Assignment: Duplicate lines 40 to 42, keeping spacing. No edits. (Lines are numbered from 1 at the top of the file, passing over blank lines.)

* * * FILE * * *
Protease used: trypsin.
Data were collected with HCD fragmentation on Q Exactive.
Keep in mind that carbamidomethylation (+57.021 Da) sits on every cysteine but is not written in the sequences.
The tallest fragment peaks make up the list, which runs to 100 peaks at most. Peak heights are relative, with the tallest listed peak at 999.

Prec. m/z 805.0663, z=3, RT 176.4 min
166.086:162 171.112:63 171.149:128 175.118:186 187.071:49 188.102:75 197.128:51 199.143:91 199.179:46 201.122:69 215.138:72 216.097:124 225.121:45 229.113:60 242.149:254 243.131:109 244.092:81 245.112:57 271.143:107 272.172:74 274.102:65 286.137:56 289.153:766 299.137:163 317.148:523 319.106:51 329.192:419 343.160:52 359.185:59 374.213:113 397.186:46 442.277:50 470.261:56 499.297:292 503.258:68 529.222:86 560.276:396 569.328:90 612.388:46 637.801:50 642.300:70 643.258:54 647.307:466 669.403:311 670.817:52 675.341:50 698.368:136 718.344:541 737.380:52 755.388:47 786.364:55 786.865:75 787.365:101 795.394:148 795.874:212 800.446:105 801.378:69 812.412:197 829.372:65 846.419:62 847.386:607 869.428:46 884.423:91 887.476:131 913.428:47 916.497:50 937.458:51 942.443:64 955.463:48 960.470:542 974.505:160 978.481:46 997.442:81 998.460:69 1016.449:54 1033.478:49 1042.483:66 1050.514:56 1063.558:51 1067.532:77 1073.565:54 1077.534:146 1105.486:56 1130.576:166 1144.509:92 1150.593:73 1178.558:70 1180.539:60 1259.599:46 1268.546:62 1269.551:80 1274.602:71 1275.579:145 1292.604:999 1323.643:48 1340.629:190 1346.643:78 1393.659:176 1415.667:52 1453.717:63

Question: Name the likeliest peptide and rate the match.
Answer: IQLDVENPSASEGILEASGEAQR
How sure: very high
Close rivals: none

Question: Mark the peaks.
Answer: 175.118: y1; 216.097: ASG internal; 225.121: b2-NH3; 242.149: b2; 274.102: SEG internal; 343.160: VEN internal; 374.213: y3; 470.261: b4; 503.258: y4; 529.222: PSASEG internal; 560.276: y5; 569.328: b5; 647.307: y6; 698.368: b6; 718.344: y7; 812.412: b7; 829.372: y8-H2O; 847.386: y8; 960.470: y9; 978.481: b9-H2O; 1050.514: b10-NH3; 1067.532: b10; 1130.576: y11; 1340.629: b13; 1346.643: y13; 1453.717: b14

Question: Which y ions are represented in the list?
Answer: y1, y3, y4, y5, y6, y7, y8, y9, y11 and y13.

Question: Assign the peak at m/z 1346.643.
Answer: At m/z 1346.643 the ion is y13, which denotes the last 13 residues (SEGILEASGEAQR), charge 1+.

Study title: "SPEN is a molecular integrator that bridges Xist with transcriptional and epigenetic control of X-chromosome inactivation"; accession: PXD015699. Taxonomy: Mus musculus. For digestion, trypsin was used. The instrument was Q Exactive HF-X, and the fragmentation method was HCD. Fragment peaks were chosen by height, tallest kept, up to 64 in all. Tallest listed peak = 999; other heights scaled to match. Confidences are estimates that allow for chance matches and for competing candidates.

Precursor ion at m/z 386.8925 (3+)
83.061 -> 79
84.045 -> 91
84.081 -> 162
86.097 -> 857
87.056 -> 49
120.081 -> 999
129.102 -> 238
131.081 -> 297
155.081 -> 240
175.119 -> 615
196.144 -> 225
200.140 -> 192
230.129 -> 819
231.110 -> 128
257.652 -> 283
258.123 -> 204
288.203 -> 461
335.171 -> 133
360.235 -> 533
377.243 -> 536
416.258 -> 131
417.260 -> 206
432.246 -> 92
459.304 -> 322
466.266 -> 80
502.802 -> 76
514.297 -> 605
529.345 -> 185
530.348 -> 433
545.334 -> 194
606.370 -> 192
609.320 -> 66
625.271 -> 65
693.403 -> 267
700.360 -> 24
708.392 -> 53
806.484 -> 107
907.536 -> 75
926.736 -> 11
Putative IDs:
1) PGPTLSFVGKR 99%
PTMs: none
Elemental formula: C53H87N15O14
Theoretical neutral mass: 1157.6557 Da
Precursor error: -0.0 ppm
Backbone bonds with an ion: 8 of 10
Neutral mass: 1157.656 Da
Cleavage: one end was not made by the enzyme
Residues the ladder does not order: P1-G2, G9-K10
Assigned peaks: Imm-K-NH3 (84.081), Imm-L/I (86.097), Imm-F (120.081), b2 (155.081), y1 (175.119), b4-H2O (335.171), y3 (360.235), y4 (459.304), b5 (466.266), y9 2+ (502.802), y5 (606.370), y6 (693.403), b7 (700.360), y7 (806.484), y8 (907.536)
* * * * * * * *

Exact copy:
417.260 -> 206
432.246 -> 92
459.304 -> 322